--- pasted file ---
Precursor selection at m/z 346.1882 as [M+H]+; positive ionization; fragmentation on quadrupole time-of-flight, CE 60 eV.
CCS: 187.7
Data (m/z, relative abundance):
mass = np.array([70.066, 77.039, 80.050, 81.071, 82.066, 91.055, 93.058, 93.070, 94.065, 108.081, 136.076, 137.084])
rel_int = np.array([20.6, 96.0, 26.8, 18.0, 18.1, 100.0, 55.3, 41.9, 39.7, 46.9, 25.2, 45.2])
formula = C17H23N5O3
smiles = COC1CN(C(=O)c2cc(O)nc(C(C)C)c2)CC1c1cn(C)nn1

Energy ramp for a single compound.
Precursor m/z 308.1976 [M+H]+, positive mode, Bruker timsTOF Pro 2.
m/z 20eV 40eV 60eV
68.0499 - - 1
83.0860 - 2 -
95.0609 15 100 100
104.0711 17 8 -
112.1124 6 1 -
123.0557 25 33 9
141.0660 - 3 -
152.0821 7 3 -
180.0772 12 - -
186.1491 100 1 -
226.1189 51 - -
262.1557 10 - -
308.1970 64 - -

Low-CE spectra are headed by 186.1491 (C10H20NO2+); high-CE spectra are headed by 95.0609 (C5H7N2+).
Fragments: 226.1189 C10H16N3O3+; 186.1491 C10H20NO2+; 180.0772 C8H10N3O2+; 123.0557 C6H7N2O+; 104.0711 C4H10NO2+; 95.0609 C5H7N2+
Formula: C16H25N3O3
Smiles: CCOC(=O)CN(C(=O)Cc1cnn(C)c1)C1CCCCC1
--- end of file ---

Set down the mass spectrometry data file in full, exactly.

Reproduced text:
Precursor selection at m/z 346.1882 as [M+H]+; positive ionization; fragmentation on quadrupole time-of-flight, CE 60 eV.
CCS: 187.7
Data (m/z, relative abundance):
mass = np.array([70.066, 77.039, 80.050, 81.071, 82.066, 91.055, 93.058, 93.070, 94.065, 108.081, 136.076, 137.084])
rel_int = np.array([20.6, 96.0, 26.8, 18.0, 18.1, 100.0, 55.3, 41.9, 39.7, 46.9, 25.2, 45.2])
formula = C17H23N5O3
smiles = COC1CN(C(=O)c2cc(O)nc(C(C)C)c2)CC1c1cn(C)nn1

Energy ramp for a single compound.
Precursor m/z 308.1976 [M+H]+, positive mode, Bruker timsTOF Pro 2.
m/z 20eV 40eV 60eV
68.0499 - - 1
83.0860 - 2 -
95.0609 15 100 100
104.0711 17 8 -
112.1124 6 1 -
123.0557 25 33 9
141.0660 - 3 -
152.0821 7 3 -
180.0772 12 - -
186.1491 100 1 -
226.1189 51 - -
262.1557 10 - -
308.1970 64 - -

Low-CE spectra are headed by 186.1491 (C10H20NO2+); high-CE spectra are headed by 95.0609 (C5H7N2+).
Fragments: 226.1189 C10H16N3O3+; 186.1491 C10H20NO2+; 180.0772 C8H10N3O2+; 123.0557 C6H7N2O+; 104.0711 C4H10NO2+; 95.0609 C5H7N2+
Formula: C16H25N3O3
Smiles: CCOC(=O)CN(C(=O)Cc1cnn(C)c1)C1CCCCC1